Gondophares (Indo-Parthian), Silver Tetra Drachm

c. 32-60 AD

The Indo-Parthian kingdom was the largest sub-kingdom of the Parthian Empire, which at its peak expanded from Turkey to Eastern Iran. It was located west of the Parthian homeland and was founded in the late 1st century BC by the first of several kings named Gondophares – a Scythian or Saka king as well as the member of the Suren family, one of the seven major noble houses of the Parthians.

Gondophares, an old Persian word meaning ‘Winner of Glory’ served as a title for the Kings, and was used by many successors of the throne. The coinage of the Indo-Parthian was influenced heavily by the Parthian style.

The origin of the Indo-Parthians remains in dispute amongst scholars. However, it is certain that eventually they became independent of the Parthian empire and ruled over present day Iran, Afghanistan, Pakistan and Northern India (Gandhara region). Their first capital city was Taxila in present-day south central Pakistan. Later they shifted their capital city between Kabul and Peshawar.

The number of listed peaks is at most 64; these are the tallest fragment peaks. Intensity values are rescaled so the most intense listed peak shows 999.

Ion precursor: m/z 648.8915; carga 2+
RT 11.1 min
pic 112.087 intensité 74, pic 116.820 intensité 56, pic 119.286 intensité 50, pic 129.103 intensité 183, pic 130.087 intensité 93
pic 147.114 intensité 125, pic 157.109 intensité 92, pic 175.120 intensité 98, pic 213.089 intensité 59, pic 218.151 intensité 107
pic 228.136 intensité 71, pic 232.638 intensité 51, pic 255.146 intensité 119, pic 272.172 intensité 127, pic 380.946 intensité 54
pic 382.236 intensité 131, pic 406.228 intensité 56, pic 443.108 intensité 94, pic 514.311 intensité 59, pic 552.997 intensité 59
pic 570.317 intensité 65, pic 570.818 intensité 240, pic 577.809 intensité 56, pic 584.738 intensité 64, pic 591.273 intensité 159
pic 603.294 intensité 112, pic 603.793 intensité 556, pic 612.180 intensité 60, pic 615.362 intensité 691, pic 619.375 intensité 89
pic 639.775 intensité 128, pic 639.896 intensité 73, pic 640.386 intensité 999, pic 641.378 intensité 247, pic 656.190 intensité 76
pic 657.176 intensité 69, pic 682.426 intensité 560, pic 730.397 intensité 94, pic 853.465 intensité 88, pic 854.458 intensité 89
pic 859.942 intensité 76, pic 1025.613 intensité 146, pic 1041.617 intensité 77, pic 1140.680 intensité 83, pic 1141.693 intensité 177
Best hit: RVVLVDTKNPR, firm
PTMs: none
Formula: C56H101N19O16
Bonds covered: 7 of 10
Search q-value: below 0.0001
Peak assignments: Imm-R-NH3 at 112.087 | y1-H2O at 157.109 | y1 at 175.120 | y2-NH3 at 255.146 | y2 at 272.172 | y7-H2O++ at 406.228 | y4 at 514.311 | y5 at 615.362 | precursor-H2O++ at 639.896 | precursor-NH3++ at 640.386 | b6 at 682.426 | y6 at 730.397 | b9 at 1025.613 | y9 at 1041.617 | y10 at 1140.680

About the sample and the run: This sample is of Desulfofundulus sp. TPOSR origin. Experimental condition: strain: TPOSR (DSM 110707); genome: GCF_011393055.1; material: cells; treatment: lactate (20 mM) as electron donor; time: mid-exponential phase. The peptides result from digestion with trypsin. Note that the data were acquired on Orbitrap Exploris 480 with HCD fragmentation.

The coin is silver, round and struck using a die. The obverse of the coin features the king on horseback and the Greek legend – BACILEWN BACILEWN GONDOFAROU. The Reverse features a standing Shiva holding a ‘trident’, with the Kharoshti Legend – MAHARAJA RAJARAJA MAHATA DHRAMIA DEVAVRATA GUDAPHARASA. Indo-parthian coins featuring Shiva are extremely rare.

Gondophares (Indo-Parthian), Silver Tetra Drachm
c. 32-60 AD
22.14 mm
9.04 Grams
Accession No.